Slalom kneeboards provide the rider with improved capability at turning and speed. Sharper edges which allow the kneeboard to effortlessly carve through the water, especially in turns
Trick kneeboards have a distinct appearance then slalom boards. This style of kneeboard has a rounder bottom and edges which are more round then sharp which improve improves the rider’s chance with landing tricks and stunts. These boards don’t usually have fins, but boast a higher degree of rocker which aides in recovery while landing your trick.
Kneeboard Features and Accessories
If you thought the board was only about the board, you were way wrong. There are many features and accessories to consider, some of which are standard on a specific model while others are may be something you can addon.
Below are some of the most common Kneeboard features and accessories.
The hook on a kneeboard is something that all beginners will want to consider. The hook itself holds the handle and allows the rider to get up onto the kneeboard while starting out. The same concept is seen with water skiing and it’s essential for those starting out.
Fins are more prominent on competitive boards, but may be seen on recreational boards. Fins make it easier for the rider to control the board and resemble a fin on a dolphin or shark, but instead of sticking up out of the water it remains under the water. Their located underneath the board and are made of fiberglass which is stronger and more durable or plastic.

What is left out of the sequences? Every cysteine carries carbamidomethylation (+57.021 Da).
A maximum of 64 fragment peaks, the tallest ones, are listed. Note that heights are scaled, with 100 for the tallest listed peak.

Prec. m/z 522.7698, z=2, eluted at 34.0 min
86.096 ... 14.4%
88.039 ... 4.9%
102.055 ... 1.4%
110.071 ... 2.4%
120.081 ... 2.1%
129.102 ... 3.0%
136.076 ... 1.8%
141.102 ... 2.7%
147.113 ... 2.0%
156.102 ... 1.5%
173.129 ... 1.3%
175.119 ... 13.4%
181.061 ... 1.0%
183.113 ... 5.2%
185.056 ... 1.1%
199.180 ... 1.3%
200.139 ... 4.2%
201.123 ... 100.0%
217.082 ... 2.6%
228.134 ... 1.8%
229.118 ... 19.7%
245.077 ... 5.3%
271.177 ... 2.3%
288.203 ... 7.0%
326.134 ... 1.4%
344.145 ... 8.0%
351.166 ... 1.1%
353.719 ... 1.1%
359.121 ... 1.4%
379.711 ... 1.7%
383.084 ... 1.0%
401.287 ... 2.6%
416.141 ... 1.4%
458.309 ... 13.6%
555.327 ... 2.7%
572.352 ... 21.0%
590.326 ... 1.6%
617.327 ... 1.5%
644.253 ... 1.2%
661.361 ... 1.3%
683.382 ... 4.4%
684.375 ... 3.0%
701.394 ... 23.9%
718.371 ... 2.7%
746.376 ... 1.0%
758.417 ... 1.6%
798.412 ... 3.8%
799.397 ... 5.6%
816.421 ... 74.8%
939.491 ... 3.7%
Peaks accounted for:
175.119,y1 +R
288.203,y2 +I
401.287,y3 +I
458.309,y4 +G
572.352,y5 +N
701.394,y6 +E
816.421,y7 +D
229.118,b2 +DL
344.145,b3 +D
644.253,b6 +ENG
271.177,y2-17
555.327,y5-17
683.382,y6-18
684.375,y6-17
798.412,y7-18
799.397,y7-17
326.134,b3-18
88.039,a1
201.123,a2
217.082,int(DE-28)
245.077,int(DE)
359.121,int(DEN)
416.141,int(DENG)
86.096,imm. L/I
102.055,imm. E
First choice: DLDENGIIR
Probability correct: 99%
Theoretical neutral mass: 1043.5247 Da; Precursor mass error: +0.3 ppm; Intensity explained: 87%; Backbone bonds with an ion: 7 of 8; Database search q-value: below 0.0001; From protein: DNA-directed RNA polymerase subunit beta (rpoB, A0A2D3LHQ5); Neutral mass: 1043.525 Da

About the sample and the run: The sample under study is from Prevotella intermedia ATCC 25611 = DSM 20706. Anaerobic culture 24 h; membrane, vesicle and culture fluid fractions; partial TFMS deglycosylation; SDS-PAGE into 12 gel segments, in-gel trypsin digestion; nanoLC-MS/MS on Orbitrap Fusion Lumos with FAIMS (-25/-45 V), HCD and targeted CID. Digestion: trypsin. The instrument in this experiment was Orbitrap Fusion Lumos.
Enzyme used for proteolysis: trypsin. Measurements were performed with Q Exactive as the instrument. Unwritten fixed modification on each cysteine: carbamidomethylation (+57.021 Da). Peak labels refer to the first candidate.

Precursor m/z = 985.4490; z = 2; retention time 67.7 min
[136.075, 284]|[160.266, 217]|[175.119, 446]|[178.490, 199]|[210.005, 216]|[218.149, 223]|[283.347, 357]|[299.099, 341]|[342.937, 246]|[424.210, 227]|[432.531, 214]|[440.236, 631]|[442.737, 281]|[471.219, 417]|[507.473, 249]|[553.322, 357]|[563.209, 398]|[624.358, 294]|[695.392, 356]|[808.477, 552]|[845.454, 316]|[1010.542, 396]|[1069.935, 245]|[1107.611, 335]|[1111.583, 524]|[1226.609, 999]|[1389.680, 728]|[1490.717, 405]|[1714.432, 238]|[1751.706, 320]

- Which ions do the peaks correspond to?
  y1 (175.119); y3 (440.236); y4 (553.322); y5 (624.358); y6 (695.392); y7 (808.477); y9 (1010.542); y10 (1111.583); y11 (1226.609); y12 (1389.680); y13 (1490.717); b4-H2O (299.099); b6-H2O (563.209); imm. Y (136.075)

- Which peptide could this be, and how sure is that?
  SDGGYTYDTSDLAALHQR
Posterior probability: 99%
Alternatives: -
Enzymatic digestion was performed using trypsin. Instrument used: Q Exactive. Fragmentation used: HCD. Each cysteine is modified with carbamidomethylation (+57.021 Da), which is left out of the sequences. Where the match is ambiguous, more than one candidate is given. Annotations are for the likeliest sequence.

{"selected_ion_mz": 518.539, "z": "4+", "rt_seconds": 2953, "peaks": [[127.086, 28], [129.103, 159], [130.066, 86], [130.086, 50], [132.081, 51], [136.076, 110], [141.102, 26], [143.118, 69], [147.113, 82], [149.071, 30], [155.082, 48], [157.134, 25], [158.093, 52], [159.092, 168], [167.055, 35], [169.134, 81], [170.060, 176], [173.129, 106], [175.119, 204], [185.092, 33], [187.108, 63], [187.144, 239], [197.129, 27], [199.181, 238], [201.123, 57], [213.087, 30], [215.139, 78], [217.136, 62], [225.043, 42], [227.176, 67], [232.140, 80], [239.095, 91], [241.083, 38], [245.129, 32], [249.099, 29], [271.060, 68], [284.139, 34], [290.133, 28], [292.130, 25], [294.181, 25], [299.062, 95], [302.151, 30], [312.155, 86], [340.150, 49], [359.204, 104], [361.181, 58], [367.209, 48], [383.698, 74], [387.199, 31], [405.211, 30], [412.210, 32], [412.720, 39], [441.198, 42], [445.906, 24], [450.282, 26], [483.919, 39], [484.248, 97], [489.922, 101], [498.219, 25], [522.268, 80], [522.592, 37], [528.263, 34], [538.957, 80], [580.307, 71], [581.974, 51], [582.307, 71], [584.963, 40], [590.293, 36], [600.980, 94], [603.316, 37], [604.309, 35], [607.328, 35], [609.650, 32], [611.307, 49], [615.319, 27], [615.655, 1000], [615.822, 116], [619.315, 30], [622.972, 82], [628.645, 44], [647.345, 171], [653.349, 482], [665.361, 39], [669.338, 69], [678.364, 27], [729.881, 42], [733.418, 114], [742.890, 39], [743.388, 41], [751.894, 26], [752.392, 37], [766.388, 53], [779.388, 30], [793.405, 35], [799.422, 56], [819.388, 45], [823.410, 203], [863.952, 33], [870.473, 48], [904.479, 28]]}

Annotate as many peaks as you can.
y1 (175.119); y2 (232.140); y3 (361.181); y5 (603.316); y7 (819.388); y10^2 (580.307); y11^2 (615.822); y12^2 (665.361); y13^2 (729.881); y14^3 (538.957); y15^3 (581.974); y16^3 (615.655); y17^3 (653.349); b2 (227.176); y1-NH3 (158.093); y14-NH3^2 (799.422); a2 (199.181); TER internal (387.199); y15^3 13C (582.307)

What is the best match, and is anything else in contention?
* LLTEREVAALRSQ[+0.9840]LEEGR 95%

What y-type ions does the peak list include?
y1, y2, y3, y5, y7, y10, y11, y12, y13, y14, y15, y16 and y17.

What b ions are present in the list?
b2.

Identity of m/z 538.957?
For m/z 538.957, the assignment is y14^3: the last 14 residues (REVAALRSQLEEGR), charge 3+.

A rocker helps define the speed of the kneeboard and is a measurement and not a specific object. In simple turns, the rocker is located on the bottom of the board and measures the distance of the curve itself.
A typical rocker comes in around 5 – 6cm with the higher the number indicating a better turning board and lower rocker indicating a faster board.
The strap on the kneeboard provides for a much safer experience. The strap is located on top of the board, mid-way down and safely secures you to the board, but gives you the ability to free yourself from the strap relatively easy. Made of Velcro and secures around your upper thighs and should be securely fastened before taking off.
Choosing the Right Kneeboard
If you’ve made it this far, you’re truly looking to get a knew board. Take the time to consider what you’re trying to get out of kneeboarding, what type of ride you’re looking for and your experience level. If you’re looking for tricks, choose a kneeboard with a higher rocker.
If you’re looking for a slalom ride, choose a board with a flatter bottom along with hard, narrow rails. The rails allow you to carve through the water easier and are more responsive, even with the slightest of movement.
Hopefully after reading this kneeboard buying guide you have more insight into what the sport is all about and what you need to get the ride of a lifetime. Kneeboarding was meant for people just like you, but it takes a special board to make the ride what you’re looking for.
If you’re just starting out or if you’re a seasoned veteran, we’ve made your buying decision simple while categorizing the top kneeboards this year below.